Ligne Claire

On January 10 1929, a man named Georges Prosper Remi (known by the name Hergé) was writing and illustrating a comic called Tintin for a Belgian newspaper called  Le Vingtième Siècle. In 1946, Hergé created  Le Journal de Tintin to publish the twenty-four Tintin albums. The comics ran until 1976 when Tintin and the Picaros was published. The style of the comics featured strong black lines, uniformly solid colors, realistic backgrounds, and a similar degree of importance given to every detail in the panel. Shading was rarely used and the comics had a flat, cartoonish appearance.

Figure 1. The uniformly bold colors on this cover of Tintin and the Picaros shows the style of of ligne claire. Image source: Hergeé. (1976) Tintin and the Picaros. Tournai, Belgium: Casterman.

This style is called ligne claire and was made popular by The Adventures of Tintin, a series of comic books. Hergé had not always illustrated his comic series, which was originally published in 1929, using this style, but the works evolved into this eventual result. Joost Swarte, a Dutch graphic designer known for comics such as Katoen en PinbalJopo de Pojo, and Anton Makassar, first used the term ligne claire in 1977.

Ligne claire is a French term and translates to “clear line” in English because of the emphasis on strong, divisive lines and minimal blending and shading used in lines or images. According to Dafna Pleban in her article Investigating the Clear Line Style in the magazine Comic Foundry, “by forgoing shading with ink, the artist creates a depth of field on the page that brings equal amounts of focus to the background and foreground” (Pleban).

 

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Figure2. The details in foreground are visually as important as the details in the background in this edition of The Greatest Adventures of Spike and Suzy. Image source: Geerts, P. 7 Vandersteen, W. (1999) The Loch Ness Mystery. Gossetlaan, Belgium: De Nieuwe Standaard.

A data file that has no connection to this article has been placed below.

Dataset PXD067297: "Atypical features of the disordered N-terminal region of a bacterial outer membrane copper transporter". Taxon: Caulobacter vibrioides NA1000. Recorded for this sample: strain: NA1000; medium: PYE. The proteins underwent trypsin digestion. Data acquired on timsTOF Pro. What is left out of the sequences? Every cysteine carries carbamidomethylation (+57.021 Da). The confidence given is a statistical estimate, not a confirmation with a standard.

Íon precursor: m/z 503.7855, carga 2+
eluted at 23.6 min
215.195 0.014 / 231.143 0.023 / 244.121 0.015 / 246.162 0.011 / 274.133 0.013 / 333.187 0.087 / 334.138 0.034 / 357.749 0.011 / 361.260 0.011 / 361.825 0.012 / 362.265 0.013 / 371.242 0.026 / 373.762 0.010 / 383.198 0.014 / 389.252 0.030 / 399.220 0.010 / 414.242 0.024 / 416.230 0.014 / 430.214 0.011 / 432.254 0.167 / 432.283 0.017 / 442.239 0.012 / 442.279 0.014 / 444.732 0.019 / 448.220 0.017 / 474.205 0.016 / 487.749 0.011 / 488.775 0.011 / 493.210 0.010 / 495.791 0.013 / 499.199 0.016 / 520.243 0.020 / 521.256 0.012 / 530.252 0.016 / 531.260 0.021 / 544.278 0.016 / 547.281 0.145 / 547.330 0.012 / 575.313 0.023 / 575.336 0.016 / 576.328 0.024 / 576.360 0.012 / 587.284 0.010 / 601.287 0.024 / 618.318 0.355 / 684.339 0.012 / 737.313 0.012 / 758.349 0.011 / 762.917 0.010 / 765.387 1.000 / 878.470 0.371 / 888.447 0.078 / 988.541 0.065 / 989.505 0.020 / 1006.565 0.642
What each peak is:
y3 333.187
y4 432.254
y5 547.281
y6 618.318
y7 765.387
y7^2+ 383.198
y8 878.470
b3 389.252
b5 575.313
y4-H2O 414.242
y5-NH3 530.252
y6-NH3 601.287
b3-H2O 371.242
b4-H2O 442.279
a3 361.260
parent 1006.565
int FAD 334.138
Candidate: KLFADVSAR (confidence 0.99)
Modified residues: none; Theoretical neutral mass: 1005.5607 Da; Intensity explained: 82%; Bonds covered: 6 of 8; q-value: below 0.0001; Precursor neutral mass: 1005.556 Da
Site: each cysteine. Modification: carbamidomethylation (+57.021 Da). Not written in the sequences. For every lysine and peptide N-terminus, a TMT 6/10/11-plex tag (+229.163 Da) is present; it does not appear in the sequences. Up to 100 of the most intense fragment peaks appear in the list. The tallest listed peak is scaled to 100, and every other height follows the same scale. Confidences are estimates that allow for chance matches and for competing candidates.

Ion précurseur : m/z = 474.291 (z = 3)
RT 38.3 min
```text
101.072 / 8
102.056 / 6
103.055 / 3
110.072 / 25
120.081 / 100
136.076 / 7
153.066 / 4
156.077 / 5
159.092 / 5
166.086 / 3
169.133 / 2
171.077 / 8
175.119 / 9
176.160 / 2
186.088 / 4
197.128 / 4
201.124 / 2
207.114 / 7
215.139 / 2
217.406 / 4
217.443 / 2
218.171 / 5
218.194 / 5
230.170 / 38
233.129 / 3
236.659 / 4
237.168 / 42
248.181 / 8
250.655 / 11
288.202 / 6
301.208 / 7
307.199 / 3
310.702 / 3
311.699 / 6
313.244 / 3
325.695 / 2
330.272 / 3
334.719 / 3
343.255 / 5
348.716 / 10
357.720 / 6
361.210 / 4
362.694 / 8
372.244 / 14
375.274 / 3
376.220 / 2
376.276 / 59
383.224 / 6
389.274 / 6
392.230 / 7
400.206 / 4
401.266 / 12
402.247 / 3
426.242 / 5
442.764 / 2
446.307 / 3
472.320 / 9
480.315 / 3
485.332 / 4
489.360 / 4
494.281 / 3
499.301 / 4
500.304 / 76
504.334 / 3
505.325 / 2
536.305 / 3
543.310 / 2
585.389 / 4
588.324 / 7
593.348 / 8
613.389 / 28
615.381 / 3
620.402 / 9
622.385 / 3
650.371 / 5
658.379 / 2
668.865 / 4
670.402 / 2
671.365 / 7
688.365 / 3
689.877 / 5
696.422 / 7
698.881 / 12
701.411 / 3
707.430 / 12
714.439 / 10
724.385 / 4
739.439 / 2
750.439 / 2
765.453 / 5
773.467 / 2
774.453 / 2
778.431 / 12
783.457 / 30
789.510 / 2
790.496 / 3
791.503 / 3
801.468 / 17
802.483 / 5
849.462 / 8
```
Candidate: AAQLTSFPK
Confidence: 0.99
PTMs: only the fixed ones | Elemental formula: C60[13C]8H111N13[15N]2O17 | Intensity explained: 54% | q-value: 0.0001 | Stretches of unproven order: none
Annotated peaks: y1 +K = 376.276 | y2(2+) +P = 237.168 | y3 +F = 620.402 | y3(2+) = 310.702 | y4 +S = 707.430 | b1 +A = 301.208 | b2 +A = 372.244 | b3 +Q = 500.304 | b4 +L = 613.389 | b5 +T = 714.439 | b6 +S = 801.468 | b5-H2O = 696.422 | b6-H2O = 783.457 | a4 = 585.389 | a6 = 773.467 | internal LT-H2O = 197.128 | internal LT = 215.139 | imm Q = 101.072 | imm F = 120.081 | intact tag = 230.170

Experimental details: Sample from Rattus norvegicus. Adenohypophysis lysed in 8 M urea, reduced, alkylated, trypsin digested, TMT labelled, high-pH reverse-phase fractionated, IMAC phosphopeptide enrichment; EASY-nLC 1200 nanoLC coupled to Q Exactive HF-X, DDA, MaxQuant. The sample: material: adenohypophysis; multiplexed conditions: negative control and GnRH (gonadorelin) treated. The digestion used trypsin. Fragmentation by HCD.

Spike and Suzy, a Belgian comics series written and drawn by Willy Vandersteen and Paul Geerts used the style of ligne claire as well. It features two children named Spike and Suzy who go on adventures, meeting ghosts, monsters, and talking animals. The series originally did not use the ligne claire style, but adapted it after being serialised in Hergé’s magazine, Le Journal de Tintin in 1948. It ran until 1959.

On this cover of The Greatest Adventures of Spike and Suzy: The Lock Ness Mystery, the focus is on Suzy and the Loch Ness monster in the foreground as much as it is on the waves in the background. Every detail of the image is of equal importance.

 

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Figure 3. This page is from Rampokan-Java is reminiscent of the 1950s Adventures of Tintin because it also uses the ligne claire style. Image source: van Dongen, P. (2008) Kampokan-Java. Berlin, Germany: Avant-Verlag

During the 1960s, ligne claire began to fade out in favor of more modern illustrative works; however, during the 1980s the style resurged. It is often used to evoke a sense of nostalgia. Rampokan Java is a graphic novel by Peter van Dongen in 1998. It chronicles the struggle of the colony of Indonesia to become free from The Netherlands. It uses the style of ligne claire to purposefully draw connections between itself and The Adventures of Tintin “to intentionally invoke the questionable colonial content of old Tintin comics” (Pleban). While the style is being used into more modern works, the sense of nostalgia it evokes is still present.

 

 

REFERENCES

McCloud, S. (1994). Understanding Comics: The Invisible Art. New York: Harper Perennial.

Pleban, D. (2006, November 7). Investigating the Clear Line StyleComic Foundry.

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